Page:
I bounced to my feet and brushed off my pants before I quickly made my way to the front of the store. I paused for a second to catch my breath. I couldn't shake the feeling that something was wrong.

I pushed the door open to the clanging of the bells that hung over it. "Tom,” I yelled, “it's just me . . . Johnny." I didn’t want to interrupt whatever he was doing by thinking I was a customer. I walked to the closet and grabbed my broom and dustpan just as the office door swung open, startling me for a second.

"Hi, Tom," I blurted out, but he walked past me without saying a word. I thought it was a little odd that he didn't respond. I turned to look, and that’s when I noticed he had that look in his eyes—the glazed over look. His eyes were black and his face was pale. I had seen this look before when Annabelle stepped into his body. I wasn't sure what to do.

"Are you okay, Mr. Evans?" I asked in a pathetic soft voice.

I didn't know why, but I was trembling. It wasn’t the first time I had seen this look, and the last time Tom didn’t attempt to hurt me. Somehow, something appeared different or odd. Tom turned to me. "Get out!" he yelled in a deep voice.

Just then, the bells rang as someone had pulled up outside at the gas pumps, triggering the bells to ring. The sound seemed to snap Tom out of his trance. The color in his eyes slowly returned, and he shook his head slightly from side to side. He glanced at me. "Oh, hey, Johnny." He paused for a second. "How long have you been here?"

"I-I just got here," I said.

Tom glanced toward the pumps. "Oh, excuse me, I have a customer," he calmly replied as he strode toward the door. The bells clanged again, and he closed the door behind him as he exited. Just another weird thing that happened today—first the crow and now Tom looked possessed. Could the two be related? I wondered what was going to happen next. I glanced out the front window and saw old man Smithers, who stopped at the store quite a bit since he was friends with Tom. You would think that after a year of working at the store, he would have warmed up to me by now, but he hadn’t. I shrugged it off; I guess some things will never change.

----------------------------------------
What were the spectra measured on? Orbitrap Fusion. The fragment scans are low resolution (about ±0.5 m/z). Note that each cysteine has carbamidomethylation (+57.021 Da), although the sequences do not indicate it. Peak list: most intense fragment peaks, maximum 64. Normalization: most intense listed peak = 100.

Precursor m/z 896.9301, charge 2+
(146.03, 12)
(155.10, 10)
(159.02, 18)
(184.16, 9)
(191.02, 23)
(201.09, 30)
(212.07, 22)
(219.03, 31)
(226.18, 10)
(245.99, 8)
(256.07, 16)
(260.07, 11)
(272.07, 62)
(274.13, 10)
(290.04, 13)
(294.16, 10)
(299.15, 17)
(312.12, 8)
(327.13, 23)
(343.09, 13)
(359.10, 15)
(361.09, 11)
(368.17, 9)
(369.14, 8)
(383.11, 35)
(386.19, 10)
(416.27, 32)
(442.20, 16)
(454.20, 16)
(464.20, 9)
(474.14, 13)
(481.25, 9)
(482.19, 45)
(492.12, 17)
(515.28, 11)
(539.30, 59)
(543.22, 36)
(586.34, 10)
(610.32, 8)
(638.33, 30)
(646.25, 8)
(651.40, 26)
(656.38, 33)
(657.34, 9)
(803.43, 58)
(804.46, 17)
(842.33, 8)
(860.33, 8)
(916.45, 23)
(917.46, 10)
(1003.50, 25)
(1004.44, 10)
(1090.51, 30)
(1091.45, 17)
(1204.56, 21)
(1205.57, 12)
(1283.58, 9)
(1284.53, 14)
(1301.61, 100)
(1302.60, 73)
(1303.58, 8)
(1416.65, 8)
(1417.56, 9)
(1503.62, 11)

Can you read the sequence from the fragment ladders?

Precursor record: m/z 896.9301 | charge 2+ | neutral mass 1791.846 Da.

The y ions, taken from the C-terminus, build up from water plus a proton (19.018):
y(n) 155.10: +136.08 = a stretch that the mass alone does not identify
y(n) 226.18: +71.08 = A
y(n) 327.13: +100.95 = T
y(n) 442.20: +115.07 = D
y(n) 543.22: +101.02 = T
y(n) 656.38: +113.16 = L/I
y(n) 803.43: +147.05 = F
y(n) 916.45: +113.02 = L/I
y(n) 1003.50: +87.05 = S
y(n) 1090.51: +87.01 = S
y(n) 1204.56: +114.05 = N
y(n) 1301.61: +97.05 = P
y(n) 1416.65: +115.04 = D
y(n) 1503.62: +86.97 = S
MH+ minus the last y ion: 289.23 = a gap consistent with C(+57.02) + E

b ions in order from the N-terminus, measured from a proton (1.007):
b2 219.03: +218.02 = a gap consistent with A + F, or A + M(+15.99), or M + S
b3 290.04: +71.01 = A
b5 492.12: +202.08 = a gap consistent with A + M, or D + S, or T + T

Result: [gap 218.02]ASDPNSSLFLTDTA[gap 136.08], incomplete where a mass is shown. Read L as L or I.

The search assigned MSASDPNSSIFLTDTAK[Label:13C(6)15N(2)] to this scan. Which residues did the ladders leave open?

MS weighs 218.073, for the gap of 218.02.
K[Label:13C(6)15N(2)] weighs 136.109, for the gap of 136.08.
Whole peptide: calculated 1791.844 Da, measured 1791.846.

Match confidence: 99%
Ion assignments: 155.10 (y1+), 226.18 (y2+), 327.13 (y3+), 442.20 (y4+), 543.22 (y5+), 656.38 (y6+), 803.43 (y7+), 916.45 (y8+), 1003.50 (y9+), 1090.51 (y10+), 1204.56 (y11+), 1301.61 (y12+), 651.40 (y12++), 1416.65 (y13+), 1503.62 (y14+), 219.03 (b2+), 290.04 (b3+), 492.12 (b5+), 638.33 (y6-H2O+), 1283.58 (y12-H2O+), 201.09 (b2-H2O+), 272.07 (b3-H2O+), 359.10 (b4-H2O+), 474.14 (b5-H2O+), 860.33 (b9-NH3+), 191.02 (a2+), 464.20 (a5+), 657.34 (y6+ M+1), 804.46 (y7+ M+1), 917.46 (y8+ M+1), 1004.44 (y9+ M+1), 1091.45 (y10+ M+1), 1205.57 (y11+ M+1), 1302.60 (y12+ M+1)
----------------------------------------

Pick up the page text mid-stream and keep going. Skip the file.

I watched Tom finish pumping the gas and wash Mr. Smithers’ windshield. He collected the money and waved as the old man drove off. The bells clanged as Tom came back inside. “I think someone stepped into my body again,” he said frustrated.

“Why and who?” I asked.

“I wish I knew. I feel helpless when this happens.” He paused and shook his head again. “So how was your day?”

“It was great, thanks. I just finished reading A Tale of Two Cities. It’s a novel by Charles Dickens, set in London and Paris before and during the French Revolution.” Tom loved to read as much as I did, and I thought he would like to know about the story; however, Tom cut me off before I could finish telling him more about the book.

“That’s nice.” He smiled. “We had a new shipment of canned goods arrive, can you put them on the shelves please? I’ll be in the back room if you need my help.” Tom turned and left.

I felt that was a little odd. He’s never that short with me. He was always cheerful and talkative. Maybe something was weighing on his mind. I put the thought on the back burner for now and turned my attention to unpacking the boxes and placing the cans on the shelf. When I finished restocking, I swept the floors and took out the trash. All I did was clean-up work and odd jobs around his place as Tom never let me help the customers or handle money. Deep down, it made me wonder if he trusted me.

Soon my work was complete, and I found myself back on my bike and almost home when I realized I’d never asked for next Friday off. I’ll have to remember to ask him tomorrow . . . Hopefully, Tom will be back to his normal self by then.